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Recently I had a conversation with someone about quantum mechanics, I was asking if it meant everything was quantised. If space and our ability to move through it and the positions matter could take within it were continuous or quantised. If, when I sweep my arm through the air, is it a continuous motion or am I just clicking through predetermined positions like a knob on a blender?

For a reply I got several things including...

"Strictly speaking, even motion is space becomes quantised if the atom or molecule is inside a container, although for a container with macroscopic dimensions the allowed energy (and momentum) values are so close together as to be indistinguishable from a continuum in practice. Look up "particle in a box" for more about this."

I tried to ask what that meant but the person in question wouldn’t tell me. I read the description on Wikipedia and looked at some articles about it and as best I can tell, the particle in the box means that if the edges of the container get close enough to the particle then it can only adopt a finite number of quantised positions. Is that right? Is it just a metaphor? Has this behaviour been observed? When they say a container, do they mean a specific container or anything like the walls of a house? Particles exist in any of a continuous number of places? Does the particle in the box mean that a particle can only exist in a finite number of predetermined positions in space? And if it doesn’t mean that then what does it mean?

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    $\begingroup$ Not quite a duplicate but you might find the answers here helpful. $\endgroup$ – jacob1729 Sep 22 at 0:42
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    $\begingroup$ We don't know if spacetime is quantized (we probably need a quantum gravity theory to answer that), but if it is, it happens somewhere around the Planck scale, far far smaller than the proton. Please see physics.stackexchange.com/q/384913/123208 and the linked & related questions. $\endgroup$ – PM 2Ring Sep 22 at 0:47
  • $\begingroup$ Thanks but I really wanted an answer to what The Particle in a box is all about. $\endgroup$ – Tailspin Sep 22 at 8:58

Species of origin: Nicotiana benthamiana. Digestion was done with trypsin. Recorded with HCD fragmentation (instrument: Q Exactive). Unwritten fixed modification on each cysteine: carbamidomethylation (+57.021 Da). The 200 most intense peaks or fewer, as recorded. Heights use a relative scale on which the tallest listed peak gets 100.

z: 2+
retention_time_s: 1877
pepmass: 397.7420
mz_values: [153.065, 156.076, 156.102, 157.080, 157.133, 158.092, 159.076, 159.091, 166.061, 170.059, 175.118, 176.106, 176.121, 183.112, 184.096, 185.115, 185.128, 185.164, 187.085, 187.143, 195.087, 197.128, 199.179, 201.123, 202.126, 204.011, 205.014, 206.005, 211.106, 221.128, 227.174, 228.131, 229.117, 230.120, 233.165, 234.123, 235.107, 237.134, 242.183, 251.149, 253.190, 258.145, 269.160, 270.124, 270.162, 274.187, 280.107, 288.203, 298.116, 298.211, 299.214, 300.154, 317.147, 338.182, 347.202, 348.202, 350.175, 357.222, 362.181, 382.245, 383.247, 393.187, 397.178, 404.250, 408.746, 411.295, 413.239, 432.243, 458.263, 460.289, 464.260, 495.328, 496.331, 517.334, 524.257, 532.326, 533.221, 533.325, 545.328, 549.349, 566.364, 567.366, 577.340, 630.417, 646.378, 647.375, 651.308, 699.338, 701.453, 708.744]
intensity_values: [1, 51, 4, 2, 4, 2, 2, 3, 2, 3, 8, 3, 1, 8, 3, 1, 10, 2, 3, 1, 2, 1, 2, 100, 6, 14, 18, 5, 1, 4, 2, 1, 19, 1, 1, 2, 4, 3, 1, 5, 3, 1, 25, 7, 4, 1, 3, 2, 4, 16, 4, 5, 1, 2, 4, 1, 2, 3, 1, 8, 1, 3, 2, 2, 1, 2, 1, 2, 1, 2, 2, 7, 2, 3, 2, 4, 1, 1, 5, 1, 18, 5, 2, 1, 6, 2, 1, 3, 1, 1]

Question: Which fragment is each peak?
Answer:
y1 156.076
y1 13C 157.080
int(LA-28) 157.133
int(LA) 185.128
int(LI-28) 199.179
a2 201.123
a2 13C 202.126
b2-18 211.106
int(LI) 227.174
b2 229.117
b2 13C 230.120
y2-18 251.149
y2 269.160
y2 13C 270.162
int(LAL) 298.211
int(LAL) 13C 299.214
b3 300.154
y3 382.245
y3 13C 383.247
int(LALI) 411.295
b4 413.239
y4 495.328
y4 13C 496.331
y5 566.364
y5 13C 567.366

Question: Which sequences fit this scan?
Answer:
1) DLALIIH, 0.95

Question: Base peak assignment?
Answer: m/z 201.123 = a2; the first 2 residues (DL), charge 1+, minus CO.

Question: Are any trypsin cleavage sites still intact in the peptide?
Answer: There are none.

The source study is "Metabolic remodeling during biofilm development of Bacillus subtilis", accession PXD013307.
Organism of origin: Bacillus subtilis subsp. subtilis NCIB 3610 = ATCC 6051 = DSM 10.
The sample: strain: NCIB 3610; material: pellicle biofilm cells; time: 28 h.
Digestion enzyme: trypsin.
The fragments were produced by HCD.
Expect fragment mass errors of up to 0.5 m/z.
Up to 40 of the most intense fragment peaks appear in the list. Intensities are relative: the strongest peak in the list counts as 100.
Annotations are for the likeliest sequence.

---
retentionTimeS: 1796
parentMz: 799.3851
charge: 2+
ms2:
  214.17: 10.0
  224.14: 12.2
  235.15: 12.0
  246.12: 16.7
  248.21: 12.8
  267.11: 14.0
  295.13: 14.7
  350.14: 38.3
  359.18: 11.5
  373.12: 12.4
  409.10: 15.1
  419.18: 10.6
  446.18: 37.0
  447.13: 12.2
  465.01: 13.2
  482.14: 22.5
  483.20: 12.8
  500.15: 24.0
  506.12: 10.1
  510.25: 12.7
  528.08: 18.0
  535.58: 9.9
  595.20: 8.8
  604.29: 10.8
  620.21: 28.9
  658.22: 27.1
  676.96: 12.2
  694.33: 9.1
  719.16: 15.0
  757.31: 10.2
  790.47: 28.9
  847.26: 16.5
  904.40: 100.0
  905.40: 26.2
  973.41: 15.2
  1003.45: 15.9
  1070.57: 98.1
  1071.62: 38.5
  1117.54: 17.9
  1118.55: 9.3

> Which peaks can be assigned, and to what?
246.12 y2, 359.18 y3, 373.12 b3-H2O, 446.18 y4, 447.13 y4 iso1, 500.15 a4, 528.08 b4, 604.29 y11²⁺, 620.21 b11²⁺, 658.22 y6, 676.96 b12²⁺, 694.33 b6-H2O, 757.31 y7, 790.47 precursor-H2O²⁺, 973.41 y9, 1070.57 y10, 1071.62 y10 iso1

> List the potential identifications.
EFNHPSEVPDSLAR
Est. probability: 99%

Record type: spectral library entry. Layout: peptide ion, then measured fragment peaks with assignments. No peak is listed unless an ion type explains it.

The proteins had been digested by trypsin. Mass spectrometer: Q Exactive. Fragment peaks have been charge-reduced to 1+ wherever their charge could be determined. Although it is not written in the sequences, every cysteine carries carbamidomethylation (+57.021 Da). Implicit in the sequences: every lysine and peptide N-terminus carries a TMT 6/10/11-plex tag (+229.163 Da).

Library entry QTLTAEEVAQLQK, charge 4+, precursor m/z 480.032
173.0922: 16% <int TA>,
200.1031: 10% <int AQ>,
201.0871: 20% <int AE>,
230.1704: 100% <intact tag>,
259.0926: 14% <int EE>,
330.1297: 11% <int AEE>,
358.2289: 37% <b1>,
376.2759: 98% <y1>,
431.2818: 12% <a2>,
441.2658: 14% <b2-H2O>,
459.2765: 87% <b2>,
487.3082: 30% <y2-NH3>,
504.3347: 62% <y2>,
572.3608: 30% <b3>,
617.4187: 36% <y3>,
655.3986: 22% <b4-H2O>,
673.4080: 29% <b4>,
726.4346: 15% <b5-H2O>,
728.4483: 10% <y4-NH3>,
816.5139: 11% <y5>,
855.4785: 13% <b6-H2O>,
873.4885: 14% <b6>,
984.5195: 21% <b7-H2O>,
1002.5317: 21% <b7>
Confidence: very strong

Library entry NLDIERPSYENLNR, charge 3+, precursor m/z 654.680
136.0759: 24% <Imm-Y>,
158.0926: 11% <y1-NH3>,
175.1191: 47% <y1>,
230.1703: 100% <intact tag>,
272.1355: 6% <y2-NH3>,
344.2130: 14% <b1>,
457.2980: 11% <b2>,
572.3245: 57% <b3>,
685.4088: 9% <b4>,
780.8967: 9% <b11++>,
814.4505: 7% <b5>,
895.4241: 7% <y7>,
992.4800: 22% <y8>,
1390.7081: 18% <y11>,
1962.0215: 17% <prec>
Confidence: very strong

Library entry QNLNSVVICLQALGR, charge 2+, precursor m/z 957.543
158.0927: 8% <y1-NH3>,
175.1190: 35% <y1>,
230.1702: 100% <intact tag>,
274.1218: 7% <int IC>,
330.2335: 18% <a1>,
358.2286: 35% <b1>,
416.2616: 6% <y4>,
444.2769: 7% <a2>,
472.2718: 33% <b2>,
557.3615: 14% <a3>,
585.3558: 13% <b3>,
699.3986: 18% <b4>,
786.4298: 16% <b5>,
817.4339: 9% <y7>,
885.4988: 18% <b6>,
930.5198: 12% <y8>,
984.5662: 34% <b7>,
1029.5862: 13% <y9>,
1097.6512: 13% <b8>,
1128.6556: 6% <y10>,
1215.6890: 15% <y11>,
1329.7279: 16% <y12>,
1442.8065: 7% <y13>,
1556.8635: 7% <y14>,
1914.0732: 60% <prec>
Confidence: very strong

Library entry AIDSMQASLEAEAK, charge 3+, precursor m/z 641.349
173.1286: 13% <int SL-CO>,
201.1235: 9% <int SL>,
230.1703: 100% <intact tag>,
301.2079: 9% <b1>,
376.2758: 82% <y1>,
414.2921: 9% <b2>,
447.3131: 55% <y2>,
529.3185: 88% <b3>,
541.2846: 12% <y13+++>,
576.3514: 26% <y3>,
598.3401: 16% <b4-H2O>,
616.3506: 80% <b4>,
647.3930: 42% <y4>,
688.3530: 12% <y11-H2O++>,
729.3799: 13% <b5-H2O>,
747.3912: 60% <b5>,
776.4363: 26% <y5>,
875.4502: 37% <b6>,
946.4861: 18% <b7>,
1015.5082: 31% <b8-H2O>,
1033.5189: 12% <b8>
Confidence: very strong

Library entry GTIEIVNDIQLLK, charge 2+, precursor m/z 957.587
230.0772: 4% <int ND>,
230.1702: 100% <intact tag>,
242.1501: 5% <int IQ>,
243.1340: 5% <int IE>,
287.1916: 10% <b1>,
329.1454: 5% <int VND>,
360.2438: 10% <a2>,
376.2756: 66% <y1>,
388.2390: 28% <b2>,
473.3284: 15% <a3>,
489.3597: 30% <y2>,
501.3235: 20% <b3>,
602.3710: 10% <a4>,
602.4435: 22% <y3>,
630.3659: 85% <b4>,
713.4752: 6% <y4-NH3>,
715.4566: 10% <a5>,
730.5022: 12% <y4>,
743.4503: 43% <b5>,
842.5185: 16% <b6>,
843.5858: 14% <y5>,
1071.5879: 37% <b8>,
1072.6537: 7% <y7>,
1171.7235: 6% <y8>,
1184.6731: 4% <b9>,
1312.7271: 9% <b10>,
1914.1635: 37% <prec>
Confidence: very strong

• $\begingroup$ I definitely read that with a small enough box, it's positions become finite. $\endgroup$ – Tailspin Sep 22 at 21:20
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1) The solution of the 'particle in a box' problem does not result in a finite number of quantized positions. The particle can be anywhere inside the box, which is most certainly an infinite number of positions. The energy is the thing what is quantized, and that is not the same as the position.

2) The problem should be taken as a model for a solvable quantum system, which is actually surprisingly rare to find. It is not supposed to model the whole spacetime as it is. The closest you will get to an application of the model is that it can sometimes be used to explain molecular spectra of conjugated olefine molecules, where the electron is confined in the molecule. Again, this is energy, not position. Other than this niche application, it is just a model, do not take away too much conclusions from it.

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In QM space is continuous, not quantized. If a particle is in an impenetrable box there are positions where the particle is more likely to be found and positions where the particle cannot be found. But this is a consequence of the fact that the particle interacts with the box, it has nothing to do with a granular structure of space itself.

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